It’s All Relative

Mark Whipple will emote
like Einstein in record time.
Photo by Rachel Pressley

You may spend a lot of time dealing with the quirks of your relatives, but then there’s Relativity, which is full of quirks that seem nonsensical enough to make your relatives appear perfectly sane. Enter Mark Whipple, who taught physics and astronomy for 33 years and will be leading a three-part “Relativity For Anybody” course starting this month at Blue Ridge Community College’s Center For Lifelong Learning. The series of classes is meant to give lay people a basic understanding of Einstein’s famous theories about Special and General Relativity. He offered Bold Life a glimpse of enlightenment.

What’s the difference between these two theories?

The theory of Special Relativity, published in 1905, is “special” in that it deals only with cases involving constant velocity motion. Basically it claims that any observer moving at a constant velocity has no absolute way of distinguishing between that state and being at rest. General Relativity, which came about ten years later, is “general” in that it concerns all motion, including [not only constant but] accelerated motion. Because you can “feel” accelerated motion, the only way to accept that all motion is purely relative is to include gravity as part of the situation.

But it still seems to us lay people that the theory is separate from our daily experience. Why is Relativity relevant to our daily lives?

It may not change how we go about our everyday activities, but it does affect things that we may not realize. One immediate example is that GPS systems must take into account the relativistic time difference between the satellites in orbit and automobiles on the ground. Without correcting for this difference, there would be very noticeable errors in distances and times.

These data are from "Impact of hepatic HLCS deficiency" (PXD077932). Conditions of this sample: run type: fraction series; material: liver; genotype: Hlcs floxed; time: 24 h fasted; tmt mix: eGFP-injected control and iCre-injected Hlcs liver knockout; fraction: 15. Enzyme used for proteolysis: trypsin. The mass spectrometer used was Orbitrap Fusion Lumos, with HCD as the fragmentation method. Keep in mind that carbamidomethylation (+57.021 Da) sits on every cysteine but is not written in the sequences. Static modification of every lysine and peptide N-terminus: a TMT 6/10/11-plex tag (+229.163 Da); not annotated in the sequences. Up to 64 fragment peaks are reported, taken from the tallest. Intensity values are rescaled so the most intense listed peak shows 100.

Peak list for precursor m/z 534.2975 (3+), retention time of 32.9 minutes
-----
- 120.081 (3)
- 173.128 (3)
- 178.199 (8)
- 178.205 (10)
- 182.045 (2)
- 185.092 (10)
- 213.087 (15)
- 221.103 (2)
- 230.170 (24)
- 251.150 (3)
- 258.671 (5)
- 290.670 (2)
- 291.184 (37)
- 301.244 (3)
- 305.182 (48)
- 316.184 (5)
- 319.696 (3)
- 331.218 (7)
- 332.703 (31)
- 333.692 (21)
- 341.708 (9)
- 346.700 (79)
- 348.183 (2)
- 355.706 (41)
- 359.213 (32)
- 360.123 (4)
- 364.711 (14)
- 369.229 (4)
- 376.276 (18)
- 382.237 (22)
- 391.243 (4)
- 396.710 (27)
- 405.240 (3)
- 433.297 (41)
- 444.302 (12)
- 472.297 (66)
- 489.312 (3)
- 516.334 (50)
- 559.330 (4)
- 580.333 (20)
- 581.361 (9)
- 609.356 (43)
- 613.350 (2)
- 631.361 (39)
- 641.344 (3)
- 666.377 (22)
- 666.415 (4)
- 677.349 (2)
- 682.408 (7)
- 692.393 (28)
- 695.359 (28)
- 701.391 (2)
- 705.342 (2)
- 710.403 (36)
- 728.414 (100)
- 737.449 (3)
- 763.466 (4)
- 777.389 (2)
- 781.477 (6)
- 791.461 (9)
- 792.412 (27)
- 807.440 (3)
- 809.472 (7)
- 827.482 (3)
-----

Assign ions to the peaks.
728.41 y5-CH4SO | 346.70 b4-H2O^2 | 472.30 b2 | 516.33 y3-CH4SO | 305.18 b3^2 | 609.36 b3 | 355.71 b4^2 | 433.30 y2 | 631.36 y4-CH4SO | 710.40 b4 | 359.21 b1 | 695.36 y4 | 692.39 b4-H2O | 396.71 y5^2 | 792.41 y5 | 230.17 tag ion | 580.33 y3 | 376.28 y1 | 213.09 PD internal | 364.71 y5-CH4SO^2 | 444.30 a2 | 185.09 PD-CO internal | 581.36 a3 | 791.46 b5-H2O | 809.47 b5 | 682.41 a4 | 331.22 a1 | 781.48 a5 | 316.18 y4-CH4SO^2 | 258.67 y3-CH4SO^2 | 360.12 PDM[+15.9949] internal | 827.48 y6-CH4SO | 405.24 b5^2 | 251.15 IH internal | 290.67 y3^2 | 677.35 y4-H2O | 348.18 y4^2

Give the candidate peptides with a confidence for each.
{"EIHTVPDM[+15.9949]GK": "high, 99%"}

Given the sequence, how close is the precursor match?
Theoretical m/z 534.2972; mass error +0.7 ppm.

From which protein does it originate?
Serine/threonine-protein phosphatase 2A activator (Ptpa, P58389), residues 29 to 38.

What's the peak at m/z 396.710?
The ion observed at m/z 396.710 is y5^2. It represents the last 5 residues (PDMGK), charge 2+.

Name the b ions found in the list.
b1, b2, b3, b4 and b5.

What tools do you use to help make Relativity comprehensible to a non-scientific audience?

The first two-hour session doesn’t deal with Relativity at all. It describes only the classical physics known at the time, just before Einstein. Then the following week uses simple examples and diagrams to describe the “crazy” results of experiments — results that seemed impossible from a classical standpoint. I remember clearly my own confusion the first time I learned about Relativity, and how I assumed the teacher was explaining it so poorly because what he was actually saying couldn’t possibly be true. I’ve found the hardest part of learning basic Relativity theory is not so much understanding it as believing it.

Do Relativity and Quantum theory complement each other, or are they contradictory?

They don’t contradict each other so much as ignore each other, because they deal with such separate environments. Relativity deals with mostly very large things — planets, stars, galaxies and motion near the speed of light — while Quantum Mechanics deals with tiny things like atoms and elementary particles.

Will we ever arrive at a Grand Theory Of Everything?

My own belief is there’s no such thing. The universe has a complexity that keeps us exploring further, but we’ll never reach a final answer. The well has no bottom. It’s like the elderly lady who believed that a flat Earth was supported by a giant herd of enormous elephants, and when she was asked what was supporting those animals she triumphantly claimed it was “elephants all the way down.”

“Relativity for Anybody” by Mark Whipple will be offered in four consecutive Monday sessions November 19 through December 10, from 10am to noon, sponsored by Blue Ridge Center for Lifelong Learning at Blue Ridge Community College (Room 122 in the Continuing Education Building). The course costs $50 for BRCLL members, $60 for non-members. For more information, visit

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